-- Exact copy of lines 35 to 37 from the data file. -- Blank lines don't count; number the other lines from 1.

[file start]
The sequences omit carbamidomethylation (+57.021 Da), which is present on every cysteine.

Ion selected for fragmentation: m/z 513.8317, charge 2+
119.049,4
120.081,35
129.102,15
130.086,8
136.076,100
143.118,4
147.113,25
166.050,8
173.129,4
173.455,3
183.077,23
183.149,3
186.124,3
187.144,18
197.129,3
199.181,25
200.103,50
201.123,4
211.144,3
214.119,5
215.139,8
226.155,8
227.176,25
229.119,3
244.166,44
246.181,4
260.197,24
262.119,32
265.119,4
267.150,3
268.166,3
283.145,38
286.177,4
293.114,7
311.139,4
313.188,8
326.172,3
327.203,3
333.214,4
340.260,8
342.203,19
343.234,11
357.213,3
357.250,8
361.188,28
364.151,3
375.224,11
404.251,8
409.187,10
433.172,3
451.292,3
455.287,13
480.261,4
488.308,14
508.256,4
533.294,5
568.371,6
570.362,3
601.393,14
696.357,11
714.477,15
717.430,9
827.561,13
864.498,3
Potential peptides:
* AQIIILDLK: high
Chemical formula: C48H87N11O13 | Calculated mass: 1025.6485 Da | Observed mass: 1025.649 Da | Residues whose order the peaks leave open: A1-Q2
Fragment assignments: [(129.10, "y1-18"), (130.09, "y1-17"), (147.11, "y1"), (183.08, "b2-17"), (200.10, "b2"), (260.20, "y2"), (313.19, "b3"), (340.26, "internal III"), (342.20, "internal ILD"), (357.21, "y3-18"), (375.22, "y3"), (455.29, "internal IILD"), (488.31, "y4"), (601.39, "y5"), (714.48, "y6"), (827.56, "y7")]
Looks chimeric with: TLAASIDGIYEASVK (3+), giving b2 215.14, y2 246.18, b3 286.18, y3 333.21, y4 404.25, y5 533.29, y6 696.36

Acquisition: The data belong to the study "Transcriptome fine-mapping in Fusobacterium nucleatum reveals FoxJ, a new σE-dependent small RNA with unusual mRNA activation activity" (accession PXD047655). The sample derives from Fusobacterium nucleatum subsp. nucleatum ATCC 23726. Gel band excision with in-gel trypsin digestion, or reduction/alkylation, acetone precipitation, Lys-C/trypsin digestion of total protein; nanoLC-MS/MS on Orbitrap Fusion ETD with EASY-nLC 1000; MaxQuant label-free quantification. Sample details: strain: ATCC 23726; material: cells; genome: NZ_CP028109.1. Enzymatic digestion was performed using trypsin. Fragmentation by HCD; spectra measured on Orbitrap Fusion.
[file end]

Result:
286.177,4
293.114,7
311.139,4